Chef takes war to waste coffee cups

Chef takes war to waste coffee cupsCelebrity TV chef Hugh Fearnley-Whittingstall has criticised top coffee companies Costa and Starbucks for misleading claims surrounding the sustainability of their single-use coffee cups.

Fearnley-Whittingstall, the winner of this year’s Resource Hot 100 poll, took to the streets of London today (14 March) in his ‘coffee cup battle bus’ to tell the public about the problem and challenge companies to do better.

An estimated 2.5 billion coffee cups are thrown away in the UK every year, according to Fearnley-Whittingstall’s River Cottage website, a figure equivalent to 5,000 cups being thrown away per minute, or seven million a day. Fearnley-Whittingstall says that just 0.25 per cent of them are recycled.

Fearnley-Whittingstall said that despite people’s best efforts to recycle their coffee cups, putting them in mixed recycling street bins or cardboard-specific collections, most are non-recyclable through normal waste collection services.

He also highlighted the work of Simply Cups, profiled in Resource last year, as the only company with a specialist facility to recycle single-use coffee cups. He said that the company handles ‘less than six million’ cups a year – ‘less than 0.25 per cent of the cups we throw away’.

Chef takes war to waste coffee cupsMisleading claims

The chef has taken aim at Costa and Starbucks in particular, claiming that they make false statements to suggest that their use of disposable cups is greener than it actually is.

He said: “The coffee companies are taking advantage of the public’s false confidence in their responsible actions. They are actively encouraging the misunderstanding, with claims and statements on their websites.

“Costa claims to have ‘the most environmentally friendly coffee cup in the world, but they do not explain on what basis they make this claim. They do send some cups to Simply Cups – but our calculations suggest it’s less than one per cent of all Costa paper cups. I openly invite Costa to prove they are doing better than that. I believe they are using a tiny commitment to Simply Cups to justify statements that are basically greenwash.

“Starbucks claim on their website that they are ‘on track’ with their goal to ‘make 100 per cent of our cups reusable or recyclable by 2015’. In fact, Starbucks are not even a client of Simply Cups! So unless they have a ‘secret facility’, they are not able to recycle any of their cups in the UK.”

Fearnley-Whittingstall travelled around London today in a specially designed ‘coffee cup battle bus’, a double decker bus coated in disposable coffee cups, designed by students from Central Saint Martins College. The chef stopped outside Costa and Starbucks branches, and asked members of the public to pledge support and challenge major coffee companies to work to make their single-use cups more sustainable.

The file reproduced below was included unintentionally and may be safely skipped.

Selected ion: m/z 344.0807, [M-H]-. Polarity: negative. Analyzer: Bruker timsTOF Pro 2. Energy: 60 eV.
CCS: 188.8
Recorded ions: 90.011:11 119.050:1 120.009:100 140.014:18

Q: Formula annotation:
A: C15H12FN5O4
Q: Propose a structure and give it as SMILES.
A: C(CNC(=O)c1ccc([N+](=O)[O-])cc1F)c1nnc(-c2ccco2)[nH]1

Both Costa and Starbucks have been asked to discuss the problem of cup disposal for the return of Hugh’s War on Waste BBC documentary series. Costa has refused and Starbucks has agreed, although according to River Cottage they have yet to give a date for interview.

Levy on single-use cups suggested

Last month, Chris Sherrington from Eunomia Research and Consulting, suggested on the company’s Isonomia blog that the principle of the five-pence charge for single-use carrier bags could be applied to single-use takeaway cups.

A charge on single-use cups, Sherrington wrote, would save small business owners money, prevent waste and litter and help raise money for good causes. He wrote: ‘While I have long advocated the notion of applying a charge to single-use takeaway cups, this view has been largely formed from the perspective of seeking to prevent waste and reduce the wider negative impacts of litter… I must admit that I hadn’t given much thought to the potential benefits to retailers.

‘However, single-use takeaway cups are (to me at least) surprisingly expensive. My friend [who runs an independent coffee shop] pays about 10p per cup and lid. Then he has to store them all inside the relatively cramped café… Finally he is more than a little concerned about the reputational issue of cups that have clearly come from his coffee-shop (there aren’t any others nearby) that end up being littered. Being a good neighbour he feels compelled to send his employees outside to pick up those that he can see.’

Learn more about paper cup recycling in the UK in Resource’s feature article